What type of media should be used? Missing wristbands are a common concern for hospitals, particularly because they serve as the foundation for many barcoded patient safety applications. Consider all the patient scenarios, potential exposures, and usage conditions when selecting a material. Low-quality printers and materials may lead to fading, scratching, or wrinkling that renders the barcode unreadable and useless. Wristband media should have a special top-coat layer that protects against alcohol, foams, soaps, blood, water, and ultraviolet light. Expanding options even further, antimicrobial wristbands are now available to help protect wristbands from bacteria that cause infection.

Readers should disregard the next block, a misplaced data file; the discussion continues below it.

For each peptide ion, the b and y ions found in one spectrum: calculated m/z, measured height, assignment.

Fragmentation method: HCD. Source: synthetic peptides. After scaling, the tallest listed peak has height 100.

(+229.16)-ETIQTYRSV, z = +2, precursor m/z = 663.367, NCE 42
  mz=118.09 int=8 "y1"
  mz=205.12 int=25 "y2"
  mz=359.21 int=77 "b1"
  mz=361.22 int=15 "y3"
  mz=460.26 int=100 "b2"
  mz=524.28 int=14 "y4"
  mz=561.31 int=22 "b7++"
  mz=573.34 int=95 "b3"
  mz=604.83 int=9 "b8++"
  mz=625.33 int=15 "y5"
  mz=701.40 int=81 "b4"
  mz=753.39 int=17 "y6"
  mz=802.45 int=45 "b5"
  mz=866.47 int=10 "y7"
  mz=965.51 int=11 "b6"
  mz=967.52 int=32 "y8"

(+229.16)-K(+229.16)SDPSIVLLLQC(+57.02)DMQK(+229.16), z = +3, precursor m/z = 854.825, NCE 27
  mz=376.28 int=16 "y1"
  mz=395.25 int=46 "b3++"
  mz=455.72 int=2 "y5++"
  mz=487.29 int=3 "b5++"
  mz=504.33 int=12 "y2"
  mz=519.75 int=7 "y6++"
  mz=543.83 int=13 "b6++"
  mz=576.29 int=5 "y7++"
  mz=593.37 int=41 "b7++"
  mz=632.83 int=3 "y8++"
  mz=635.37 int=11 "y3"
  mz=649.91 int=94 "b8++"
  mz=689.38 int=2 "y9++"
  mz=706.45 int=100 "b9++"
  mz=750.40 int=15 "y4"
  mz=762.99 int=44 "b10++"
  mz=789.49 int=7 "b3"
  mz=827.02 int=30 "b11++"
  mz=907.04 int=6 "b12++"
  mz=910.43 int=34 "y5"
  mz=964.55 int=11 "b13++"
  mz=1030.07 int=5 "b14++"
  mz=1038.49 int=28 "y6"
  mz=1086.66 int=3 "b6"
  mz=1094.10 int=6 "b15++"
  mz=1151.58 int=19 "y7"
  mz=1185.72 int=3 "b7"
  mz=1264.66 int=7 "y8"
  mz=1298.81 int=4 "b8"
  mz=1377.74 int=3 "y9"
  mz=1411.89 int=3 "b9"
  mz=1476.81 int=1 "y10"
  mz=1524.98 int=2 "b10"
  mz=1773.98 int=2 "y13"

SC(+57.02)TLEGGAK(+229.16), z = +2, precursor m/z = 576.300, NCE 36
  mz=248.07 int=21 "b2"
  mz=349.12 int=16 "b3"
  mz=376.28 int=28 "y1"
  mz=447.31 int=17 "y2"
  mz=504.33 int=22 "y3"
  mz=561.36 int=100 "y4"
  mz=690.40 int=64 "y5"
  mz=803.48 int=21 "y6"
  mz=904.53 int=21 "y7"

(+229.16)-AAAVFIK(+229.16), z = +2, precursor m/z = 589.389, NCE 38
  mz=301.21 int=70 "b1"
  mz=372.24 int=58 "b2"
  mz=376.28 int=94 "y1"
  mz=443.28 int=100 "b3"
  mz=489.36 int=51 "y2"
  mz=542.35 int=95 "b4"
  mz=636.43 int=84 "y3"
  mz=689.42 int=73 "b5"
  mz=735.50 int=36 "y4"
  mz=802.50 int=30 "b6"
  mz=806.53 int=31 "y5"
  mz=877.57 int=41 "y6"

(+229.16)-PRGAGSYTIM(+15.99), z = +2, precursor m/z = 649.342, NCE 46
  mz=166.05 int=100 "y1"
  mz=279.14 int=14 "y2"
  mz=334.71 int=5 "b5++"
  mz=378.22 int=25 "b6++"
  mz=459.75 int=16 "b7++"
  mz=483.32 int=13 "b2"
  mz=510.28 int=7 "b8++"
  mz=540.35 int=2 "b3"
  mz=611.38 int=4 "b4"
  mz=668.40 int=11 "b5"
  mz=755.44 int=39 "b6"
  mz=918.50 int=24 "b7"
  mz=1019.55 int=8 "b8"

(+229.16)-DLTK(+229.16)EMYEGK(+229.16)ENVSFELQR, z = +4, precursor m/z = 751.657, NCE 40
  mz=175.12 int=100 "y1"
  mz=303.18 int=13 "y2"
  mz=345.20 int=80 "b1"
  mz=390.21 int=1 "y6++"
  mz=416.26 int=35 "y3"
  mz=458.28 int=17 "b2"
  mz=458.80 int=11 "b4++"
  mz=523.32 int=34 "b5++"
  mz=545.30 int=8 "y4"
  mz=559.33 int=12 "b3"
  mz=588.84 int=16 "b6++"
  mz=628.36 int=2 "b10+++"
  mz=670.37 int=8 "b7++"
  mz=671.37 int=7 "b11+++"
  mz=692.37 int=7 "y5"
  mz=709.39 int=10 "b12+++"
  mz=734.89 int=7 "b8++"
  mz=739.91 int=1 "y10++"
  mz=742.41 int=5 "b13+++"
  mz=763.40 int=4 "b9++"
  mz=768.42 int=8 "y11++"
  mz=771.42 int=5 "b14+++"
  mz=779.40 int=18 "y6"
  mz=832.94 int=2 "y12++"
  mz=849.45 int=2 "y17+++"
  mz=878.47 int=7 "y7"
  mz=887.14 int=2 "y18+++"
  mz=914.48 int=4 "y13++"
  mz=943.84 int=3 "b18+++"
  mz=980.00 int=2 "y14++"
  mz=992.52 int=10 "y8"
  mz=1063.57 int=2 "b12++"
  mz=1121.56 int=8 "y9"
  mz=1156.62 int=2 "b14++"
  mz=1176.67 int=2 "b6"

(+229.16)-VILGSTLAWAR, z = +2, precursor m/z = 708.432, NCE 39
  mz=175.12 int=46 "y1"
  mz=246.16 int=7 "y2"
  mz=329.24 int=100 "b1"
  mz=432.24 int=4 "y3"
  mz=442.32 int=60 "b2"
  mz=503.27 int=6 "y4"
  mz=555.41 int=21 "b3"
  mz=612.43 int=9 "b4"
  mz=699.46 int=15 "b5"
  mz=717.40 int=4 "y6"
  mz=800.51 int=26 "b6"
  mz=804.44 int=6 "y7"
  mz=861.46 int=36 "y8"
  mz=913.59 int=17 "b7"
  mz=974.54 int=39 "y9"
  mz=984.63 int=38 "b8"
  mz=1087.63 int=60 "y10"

Using bar codes for blood administration can reduce transfusion errors and enhance safety. The right solution can also enable easy adherence to new ISBT standards.
Photo courtesy of Zebra Technologies
Deviating from recommended combinations of printers, labels, ribbons, and wristbands can cause quality problems that compromise the effectiveness of a patient safety program. As a result, it is important that healthcare providers take steps to match printers with the correct supplies.
In addition, while one or two printers may satisfy all labeling needs, each application may require its own label media. Adhesives and protective coatings designed for the pharmacy, for example, may not serve specimen sample labeling.
Unit-Dose Labeling in the Pharmacy
The most common use of barcodes in the pharmacy involves labeling unit-dose medications, which pharmacists scan to verify the NDC (National Drug Code) number and record the medication dispensed in the pharmacy information system. The same barcodes used for automated dispensing also drive bedside medication administration applications, which are at the heart of barcode-based patient safety programs.